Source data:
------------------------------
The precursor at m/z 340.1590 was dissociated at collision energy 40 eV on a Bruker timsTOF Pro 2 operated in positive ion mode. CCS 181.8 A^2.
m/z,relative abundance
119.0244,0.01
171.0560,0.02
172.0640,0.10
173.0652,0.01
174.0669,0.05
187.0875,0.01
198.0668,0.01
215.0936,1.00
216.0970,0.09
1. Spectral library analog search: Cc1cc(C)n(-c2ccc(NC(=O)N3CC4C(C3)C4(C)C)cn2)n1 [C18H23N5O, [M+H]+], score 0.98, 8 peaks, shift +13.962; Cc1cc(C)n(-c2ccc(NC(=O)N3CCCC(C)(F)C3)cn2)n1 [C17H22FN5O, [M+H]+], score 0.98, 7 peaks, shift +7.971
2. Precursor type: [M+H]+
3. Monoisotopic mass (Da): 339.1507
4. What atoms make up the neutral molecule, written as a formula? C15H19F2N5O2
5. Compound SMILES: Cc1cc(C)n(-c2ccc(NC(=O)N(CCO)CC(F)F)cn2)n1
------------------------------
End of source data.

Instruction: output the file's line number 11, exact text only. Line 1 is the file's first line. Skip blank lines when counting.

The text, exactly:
216.0970,0.09